As for petrol prices - we have to acknowledge that we cannot go on relying on the car as we do. It is choking our cities, polluting our environment and making our world an unsafe, unpleasant place to walk or cycle. I don't revel in high oil prices but I recognise we have to move towards more public forms of transport and conserve fuels and energy. The price of motoring has still dropped drastically since 1970 as a percentage of disposable income and in comparison to prices on public transport - one way or another we need to make motoring less attractive. It is the poorest people that rely on public transport and live in our polluted cities.

  6. I don't revel in high oil prices but I recognise we have to move towards more public forms of transport and conserve fuels and energy. The price of motoring has still dropped drastically since 1970 as a percentage of disposable income and in comparison to prices on public transport - one way or another we need to make motoring less attractive

    This is the stick, Neil, not the carrot. Unfortunately oil prices are likely to stay high so we should be doing something about it. Making motoring 'less attractive' will not drive people to use public transport, if it is not available or doesn't go where they want to go or is too expensive to make these copmpromises worthwhile. People will simply make sacrifices in order to continue to run their cars. This isn't opinion, this is fact. What the government should be doing is offering some incentives to reduce car usage. For example: offer business tax breaks for getting a proportion of their staff working from home for part of the time. It wouldn't work for every sort of job but it would still cut car usage and congestion considerably. Start investing in public transport. You have £20 billion sitting around waiting to be squandered on ID Cards. Invest it in public transport instead and give the people something that they actually need.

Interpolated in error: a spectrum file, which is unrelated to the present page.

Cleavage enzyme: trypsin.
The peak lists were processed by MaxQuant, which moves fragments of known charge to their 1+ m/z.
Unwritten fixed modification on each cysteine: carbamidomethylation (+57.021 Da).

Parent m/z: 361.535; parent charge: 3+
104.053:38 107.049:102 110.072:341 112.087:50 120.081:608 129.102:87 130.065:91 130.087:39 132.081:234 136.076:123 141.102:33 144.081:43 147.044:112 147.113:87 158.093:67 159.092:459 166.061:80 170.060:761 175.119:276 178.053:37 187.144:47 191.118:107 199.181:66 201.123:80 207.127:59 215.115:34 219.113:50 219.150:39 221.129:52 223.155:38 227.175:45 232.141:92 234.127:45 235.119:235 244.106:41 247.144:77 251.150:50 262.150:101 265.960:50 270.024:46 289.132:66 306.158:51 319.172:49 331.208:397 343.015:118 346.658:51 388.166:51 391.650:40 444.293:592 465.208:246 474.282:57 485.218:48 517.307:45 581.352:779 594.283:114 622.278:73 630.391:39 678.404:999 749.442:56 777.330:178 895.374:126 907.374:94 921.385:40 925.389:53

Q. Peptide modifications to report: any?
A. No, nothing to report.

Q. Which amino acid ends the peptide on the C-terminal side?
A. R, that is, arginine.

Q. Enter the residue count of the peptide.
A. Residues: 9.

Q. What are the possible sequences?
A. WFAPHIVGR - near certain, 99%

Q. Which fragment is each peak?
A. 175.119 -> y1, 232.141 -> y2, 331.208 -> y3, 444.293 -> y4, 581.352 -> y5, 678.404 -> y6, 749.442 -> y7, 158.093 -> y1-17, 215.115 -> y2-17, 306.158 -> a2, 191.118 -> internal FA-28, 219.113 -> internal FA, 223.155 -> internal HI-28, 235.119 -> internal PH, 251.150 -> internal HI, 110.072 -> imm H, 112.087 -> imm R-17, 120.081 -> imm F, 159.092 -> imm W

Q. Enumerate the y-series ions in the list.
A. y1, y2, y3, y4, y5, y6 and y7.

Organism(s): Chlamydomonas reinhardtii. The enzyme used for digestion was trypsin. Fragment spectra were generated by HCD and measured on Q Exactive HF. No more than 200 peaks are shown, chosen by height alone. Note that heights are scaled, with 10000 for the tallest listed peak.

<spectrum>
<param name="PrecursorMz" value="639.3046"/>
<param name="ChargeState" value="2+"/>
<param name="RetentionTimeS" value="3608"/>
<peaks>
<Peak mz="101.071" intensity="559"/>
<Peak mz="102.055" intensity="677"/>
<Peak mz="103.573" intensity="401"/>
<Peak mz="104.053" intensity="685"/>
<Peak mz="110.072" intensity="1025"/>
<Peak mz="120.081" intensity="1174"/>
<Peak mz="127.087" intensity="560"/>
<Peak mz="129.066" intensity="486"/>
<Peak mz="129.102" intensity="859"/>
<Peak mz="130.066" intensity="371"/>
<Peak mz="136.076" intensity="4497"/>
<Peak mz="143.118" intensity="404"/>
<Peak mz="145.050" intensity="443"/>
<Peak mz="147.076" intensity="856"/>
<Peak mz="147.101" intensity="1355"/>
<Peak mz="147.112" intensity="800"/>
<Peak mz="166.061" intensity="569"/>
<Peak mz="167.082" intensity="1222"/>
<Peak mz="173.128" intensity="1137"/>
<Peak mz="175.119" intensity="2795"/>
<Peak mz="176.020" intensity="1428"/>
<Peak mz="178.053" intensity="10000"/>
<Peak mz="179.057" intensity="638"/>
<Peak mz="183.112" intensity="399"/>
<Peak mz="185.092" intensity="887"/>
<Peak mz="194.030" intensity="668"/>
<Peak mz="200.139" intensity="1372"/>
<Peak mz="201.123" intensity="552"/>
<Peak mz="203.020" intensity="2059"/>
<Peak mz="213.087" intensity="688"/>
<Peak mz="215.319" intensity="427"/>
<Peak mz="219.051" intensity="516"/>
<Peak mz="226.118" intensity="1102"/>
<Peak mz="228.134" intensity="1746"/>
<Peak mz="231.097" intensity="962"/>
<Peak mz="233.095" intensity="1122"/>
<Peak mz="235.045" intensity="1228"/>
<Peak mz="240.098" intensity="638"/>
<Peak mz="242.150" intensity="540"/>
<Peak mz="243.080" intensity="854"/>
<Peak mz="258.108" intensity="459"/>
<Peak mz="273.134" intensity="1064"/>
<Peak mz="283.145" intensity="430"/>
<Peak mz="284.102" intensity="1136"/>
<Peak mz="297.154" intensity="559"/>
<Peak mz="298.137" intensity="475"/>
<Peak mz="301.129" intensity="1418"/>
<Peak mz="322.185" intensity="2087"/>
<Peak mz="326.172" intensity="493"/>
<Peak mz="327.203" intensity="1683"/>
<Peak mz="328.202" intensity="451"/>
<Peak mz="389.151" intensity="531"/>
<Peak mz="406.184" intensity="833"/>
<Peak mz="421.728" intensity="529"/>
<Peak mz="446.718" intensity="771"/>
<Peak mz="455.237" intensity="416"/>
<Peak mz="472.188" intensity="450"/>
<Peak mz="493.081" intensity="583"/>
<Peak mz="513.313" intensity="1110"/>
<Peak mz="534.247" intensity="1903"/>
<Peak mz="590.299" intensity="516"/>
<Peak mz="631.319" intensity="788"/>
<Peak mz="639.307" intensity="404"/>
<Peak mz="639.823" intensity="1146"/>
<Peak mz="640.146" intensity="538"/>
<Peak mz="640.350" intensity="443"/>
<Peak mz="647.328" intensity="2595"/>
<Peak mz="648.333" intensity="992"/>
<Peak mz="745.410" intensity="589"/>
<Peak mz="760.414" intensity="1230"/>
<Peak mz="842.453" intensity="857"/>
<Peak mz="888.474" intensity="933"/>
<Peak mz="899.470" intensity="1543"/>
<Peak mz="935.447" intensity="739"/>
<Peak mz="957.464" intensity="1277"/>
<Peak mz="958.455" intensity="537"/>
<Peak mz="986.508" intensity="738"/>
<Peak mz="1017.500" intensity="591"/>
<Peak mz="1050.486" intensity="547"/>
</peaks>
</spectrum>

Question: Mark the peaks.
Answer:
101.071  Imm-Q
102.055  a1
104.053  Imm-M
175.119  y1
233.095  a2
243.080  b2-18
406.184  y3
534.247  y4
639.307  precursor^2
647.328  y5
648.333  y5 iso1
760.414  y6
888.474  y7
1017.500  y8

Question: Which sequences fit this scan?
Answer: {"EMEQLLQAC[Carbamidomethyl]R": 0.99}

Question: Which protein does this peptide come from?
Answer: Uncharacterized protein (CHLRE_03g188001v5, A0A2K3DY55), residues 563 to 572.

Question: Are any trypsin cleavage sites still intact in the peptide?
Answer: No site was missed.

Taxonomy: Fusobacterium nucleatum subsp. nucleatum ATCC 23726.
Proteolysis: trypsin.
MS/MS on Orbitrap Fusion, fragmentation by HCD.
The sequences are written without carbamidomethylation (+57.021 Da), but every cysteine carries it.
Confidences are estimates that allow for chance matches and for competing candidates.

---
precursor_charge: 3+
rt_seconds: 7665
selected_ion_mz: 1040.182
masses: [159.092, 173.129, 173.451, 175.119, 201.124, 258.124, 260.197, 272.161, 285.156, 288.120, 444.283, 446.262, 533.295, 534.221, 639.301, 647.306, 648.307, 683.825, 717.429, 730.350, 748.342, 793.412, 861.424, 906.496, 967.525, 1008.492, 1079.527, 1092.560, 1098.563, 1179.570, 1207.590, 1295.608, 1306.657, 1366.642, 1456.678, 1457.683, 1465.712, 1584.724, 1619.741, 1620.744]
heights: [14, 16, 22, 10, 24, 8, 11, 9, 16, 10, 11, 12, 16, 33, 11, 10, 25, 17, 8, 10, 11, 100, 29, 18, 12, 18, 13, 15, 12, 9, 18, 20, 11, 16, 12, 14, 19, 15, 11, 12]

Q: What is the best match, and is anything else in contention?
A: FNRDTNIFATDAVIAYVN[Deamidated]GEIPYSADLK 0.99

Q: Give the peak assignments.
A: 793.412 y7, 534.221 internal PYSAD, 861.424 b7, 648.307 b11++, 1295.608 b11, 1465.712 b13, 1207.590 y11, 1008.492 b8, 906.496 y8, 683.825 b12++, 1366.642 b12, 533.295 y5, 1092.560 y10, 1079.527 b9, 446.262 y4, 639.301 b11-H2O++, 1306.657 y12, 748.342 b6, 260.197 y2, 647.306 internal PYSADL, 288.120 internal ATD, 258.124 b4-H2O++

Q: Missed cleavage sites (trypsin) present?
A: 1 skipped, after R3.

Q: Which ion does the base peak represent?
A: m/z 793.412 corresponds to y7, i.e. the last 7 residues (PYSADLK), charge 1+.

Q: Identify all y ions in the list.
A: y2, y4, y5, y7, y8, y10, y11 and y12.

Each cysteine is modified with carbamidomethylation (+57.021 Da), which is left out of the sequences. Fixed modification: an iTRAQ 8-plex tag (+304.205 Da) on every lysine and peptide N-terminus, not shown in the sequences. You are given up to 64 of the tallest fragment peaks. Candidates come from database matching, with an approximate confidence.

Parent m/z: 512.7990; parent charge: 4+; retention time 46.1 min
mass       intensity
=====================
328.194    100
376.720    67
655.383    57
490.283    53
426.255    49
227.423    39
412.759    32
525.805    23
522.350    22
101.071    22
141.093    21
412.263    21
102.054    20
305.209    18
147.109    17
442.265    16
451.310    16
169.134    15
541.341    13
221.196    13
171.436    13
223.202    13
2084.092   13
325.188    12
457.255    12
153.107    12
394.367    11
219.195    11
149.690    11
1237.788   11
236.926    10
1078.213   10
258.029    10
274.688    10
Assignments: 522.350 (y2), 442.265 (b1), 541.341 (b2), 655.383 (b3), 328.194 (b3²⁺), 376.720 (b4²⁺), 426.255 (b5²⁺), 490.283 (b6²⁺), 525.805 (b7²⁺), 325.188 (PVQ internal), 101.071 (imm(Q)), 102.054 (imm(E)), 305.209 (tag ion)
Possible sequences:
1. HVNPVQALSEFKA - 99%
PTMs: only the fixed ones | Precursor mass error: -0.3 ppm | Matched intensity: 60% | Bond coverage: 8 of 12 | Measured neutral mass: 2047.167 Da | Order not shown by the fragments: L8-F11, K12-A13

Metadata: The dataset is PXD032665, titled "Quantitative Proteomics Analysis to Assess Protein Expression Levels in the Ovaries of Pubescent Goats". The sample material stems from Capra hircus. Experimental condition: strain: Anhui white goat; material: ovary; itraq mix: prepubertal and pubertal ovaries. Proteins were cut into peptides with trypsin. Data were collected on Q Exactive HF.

7. Stephen: I would love it if the government suddenly announced an extra £20bn, or preferably £100bn on public transport / cycle paths. I would scrap all road building and most of the defence budget to pay for it - of course it would be deeply unpopular in the press. ID cards? The jury is still out on whether they will be beneficial - I think the savings to be made from cutting down on fraud could run into £100s of billions over a decade. It is of course impossible to quantify.

  8. What's the big deal if inequality has widened? I don't expect other people to feed, clothe, house and provide me with money for cigarettes and booze.

    Many people on low incomes must think the same thing and hate the fact that so many people can have a better standard of living by staying in their council homes breeding rather than working paid for by their taxes.

    As taxes have risen under Gordon and Labour, more and more people are feeling angrier and angrier.

  9. Funny how the enviro-mentalists and the oil companies walk hand in hand on this matter. There is no underlying supply side problem with oil, the price is being driven by speculation, and dollar-dumping. It is also very high because the government taxes petrol at a very high rate through fuel duty and VAT.